I recently had the opportunity to spend a week at the beach in southern Florida. For the entire week, the weather was beautiful, sunny, and warm, affording hours each day for my love and me to relax in the calm water and on the beach.
What a soothing experience it was: no structure, no expectations and lots of time to chat, laugh, brainstorm and daydream. It was a complete escape from our typical daily responsibilities.
Shell seeking is one of my favorite beach activities. I spent time each day collecting a small cup of unique finds. I sorted through them as I cleaned them after we left the beach each day, and again sorted through the entire collection once I returned home. Cleaning and sorting the collection is almost as much fun as finding the individual gems. I found conch, cockle, olive and whelk shells, pieces of coral and sea glass.
Unlike many activities in my everyday life, I find myself quickly absorbed in the activity of combing the beach. My eyes are on the sand and my focus is solely on examining each piece I find deciding whether I want to keep it.
I can feel each careful step I take and the warmth of the sun on my shoulders. I can hear the roar of the ocean and the laughter of children playing. Time stops, my worries disappear and my self-talk ceases as I move slowly and enjoy the surprise of what I encounter. I love it.
Minimalism Lessons from the Beach
I sought a small collection of nature’s beauty to take with me as a free memento of the visit. As a minimalist, I wondered about why I find such sheer pleasure in collecting seashells. I believe it is because through their beauty and simplicity, they remind me of the deeper meaning of life.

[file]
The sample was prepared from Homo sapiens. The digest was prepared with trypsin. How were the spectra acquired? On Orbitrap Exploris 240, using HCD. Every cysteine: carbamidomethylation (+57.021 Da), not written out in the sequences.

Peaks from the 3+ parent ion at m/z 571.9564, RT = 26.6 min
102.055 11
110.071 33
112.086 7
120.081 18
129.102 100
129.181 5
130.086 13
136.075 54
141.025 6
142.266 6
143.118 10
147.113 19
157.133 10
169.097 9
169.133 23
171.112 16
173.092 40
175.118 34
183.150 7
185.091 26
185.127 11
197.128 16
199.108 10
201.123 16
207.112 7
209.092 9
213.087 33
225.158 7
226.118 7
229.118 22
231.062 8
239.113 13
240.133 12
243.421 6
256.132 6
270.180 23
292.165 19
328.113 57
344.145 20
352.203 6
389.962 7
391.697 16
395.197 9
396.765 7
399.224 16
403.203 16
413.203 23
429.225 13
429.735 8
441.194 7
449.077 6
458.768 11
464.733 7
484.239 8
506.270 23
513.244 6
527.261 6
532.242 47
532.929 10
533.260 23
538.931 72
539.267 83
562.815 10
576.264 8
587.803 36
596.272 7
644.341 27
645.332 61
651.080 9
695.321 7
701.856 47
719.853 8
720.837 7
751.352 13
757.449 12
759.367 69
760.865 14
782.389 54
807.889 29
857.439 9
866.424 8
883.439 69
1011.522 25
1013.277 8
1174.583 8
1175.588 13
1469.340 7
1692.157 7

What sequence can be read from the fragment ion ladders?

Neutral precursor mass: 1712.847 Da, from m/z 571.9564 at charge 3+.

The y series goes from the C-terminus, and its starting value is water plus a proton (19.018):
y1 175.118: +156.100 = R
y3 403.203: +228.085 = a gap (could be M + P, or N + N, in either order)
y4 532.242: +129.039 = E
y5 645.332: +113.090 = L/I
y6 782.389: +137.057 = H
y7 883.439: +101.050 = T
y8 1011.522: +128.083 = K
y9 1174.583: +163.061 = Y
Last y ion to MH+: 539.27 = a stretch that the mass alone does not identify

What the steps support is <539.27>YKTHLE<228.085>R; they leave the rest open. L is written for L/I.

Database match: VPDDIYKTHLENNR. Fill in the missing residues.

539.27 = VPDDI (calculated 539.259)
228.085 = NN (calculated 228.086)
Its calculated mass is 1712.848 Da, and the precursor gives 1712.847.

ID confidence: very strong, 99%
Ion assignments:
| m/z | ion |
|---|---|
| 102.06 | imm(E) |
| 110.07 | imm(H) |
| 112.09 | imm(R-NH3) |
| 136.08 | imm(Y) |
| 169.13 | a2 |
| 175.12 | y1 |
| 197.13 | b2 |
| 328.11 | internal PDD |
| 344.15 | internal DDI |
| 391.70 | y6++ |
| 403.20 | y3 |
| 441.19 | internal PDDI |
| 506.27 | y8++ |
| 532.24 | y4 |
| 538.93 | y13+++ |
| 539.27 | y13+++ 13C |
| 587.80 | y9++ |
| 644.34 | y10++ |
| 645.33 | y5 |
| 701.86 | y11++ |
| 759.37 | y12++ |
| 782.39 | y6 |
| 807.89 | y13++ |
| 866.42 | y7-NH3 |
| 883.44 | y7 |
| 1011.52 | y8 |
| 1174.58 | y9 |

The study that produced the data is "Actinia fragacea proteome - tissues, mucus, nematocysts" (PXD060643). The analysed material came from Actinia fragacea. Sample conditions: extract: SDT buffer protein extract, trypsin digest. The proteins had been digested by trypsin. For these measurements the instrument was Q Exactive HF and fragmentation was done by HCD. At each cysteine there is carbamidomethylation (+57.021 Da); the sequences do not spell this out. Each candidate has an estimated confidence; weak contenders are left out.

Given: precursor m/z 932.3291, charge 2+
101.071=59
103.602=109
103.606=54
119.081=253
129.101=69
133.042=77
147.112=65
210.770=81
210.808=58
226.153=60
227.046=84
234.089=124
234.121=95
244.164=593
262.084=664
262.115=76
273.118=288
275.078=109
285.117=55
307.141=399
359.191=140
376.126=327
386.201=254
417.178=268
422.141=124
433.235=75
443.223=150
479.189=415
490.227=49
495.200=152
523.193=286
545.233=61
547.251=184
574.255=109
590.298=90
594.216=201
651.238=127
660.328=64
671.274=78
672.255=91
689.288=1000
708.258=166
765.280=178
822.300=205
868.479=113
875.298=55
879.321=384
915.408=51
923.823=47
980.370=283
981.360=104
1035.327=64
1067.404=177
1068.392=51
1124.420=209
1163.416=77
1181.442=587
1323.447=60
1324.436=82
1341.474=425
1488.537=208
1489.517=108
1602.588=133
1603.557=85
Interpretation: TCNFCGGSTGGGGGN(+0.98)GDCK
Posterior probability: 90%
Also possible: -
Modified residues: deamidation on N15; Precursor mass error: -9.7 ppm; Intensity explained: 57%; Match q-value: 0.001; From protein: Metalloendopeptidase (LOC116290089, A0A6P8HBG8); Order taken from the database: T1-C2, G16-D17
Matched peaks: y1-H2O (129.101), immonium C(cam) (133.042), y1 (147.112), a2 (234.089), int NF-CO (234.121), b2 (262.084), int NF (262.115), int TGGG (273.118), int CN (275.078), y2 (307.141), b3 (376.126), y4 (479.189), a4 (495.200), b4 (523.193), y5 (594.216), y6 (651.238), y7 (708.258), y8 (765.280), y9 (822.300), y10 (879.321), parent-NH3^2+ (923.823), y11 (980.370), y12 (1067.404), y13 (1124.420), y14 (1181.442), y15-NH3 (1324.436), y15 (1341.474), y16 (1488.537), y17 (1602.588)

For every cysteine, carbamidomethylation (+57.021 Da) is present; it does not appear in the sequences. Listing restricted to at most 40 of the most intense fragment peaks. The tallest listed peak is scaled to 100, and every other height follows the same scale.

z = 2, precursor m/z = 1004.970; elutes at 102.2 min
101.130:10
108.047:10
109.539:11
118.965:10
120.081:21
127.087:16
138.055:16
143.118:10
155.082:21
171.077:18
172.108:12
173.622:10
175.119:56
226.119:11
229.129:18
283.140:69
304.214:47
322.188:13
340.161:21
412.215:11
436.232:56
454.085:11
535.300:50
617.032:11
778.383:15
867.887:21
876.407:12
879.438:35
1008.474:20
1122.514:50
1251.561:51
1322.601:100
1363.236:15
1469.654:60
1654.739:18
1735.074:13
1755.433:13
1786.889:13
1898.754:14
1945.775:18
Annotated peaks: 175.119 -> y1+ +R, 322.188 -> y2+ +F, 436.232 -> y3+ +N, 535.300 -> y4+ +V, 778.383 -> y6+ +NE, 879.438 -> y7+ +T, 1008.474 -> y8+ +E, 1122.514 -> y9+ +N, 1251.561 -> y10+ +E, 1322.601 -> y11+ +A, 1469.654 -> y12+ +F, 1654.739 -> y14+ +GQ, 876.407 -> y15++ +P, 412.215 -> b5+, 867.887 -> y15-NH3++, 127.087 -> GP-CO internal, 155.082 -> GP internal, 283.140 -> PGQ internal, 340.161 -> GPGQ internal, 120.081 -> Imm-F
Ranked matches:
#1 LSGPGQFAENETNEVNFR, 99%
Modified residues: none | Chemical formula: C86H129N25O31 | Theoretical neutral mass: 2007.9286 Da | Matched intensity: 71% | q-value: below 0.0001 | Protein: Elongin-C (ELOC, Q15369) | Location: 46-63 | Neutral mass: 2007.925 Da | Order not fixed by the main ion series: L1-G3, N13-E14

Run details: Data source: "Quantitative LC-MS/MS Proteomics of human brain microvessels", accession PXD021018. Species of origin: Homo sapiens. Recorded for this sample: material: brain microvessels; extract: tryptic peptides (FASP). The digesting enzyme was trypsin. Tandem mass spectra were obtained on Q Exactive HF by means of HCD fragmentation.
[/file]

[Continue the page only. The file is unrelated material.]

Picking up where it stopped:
Here are a few minimalist lessons from beachcombing:
1. Go slowly.
I approach shell seeking in an almost meditative state. I focus solely on the task with keen vision for what I want to find. If you focus on what you wish to find in life, it will reveal itself to you. This requires presence, faith and patience.
Do one thing at a time, relax, forgive, and move forward. Spend time discovering what inspires you, defining what you enjoy and desire, and discerning what you can offer to others and the world.
2. Be selective.
Beachcombing requires ongoing grasping, examining, evaluating, and releasing. After a while, I fall into a rhythm and am quickly able to decide what to keep and what to release. I returned home with a small collection of what I found most pleasing.
Our belongings should bring us pleasure, not weigh us down. If you are struggling with the weight of having too much stuff to care for and store, examine it, evaluate it, and let some of it go. This principle applies not only to belongings, but also to thoughts and feelings. This is a very personalized and progressive process.
3. Seize opportunities.
Sometimes I spy what appears to be a beautiful shell in the surf, but if I don’t grab it or at least secure it with my foot for further examination, it will be gone from me forever. If we spend too much time pausing before acting, we miss unique opportunities.
If we’re distracted by our newsfeed and our never-ending to do lists, our heads are buried in the proverbial sand. Let’s put our phones away and keep our eyes open for invitations and opportunities.
4. Appreciate the beauty of imperfection.
I found some tiny, perfect shells; they were difficult to spot on the beach, and they get lost in my collection. I also found beautiful pieces of larger shells that had been broken apart by the surf. Their unique colors and markings intrigued me. I wondered about how they fit into a larger whole. I found a few pieces of sea glass. I like to touch the smoothness that was once jagged edge now softened by the sea.
Examine yourself carefully. Are your rough edges or broken parts qualities that make you strong and interesting? Do you have lessons to share with others about the path you’ve traveled? How has your journey formed you into your current state of existence? In what ways can you repair or improve yourself? Who are you at your beautiful core of imperfection?
5. Pare it down.
Seashells remind me of bare bones. They speak to me of the pleasure found in paring down to the basics and searching for universal truths and deeper meaning. Through exposure of our core comes feelings of both freedom and connection.
I look forward to my next visit to the beach and its inherent shell seeking experience. I enjoy thinking about the lessons I recently learned, and each day I aim to apply those lessons in my life.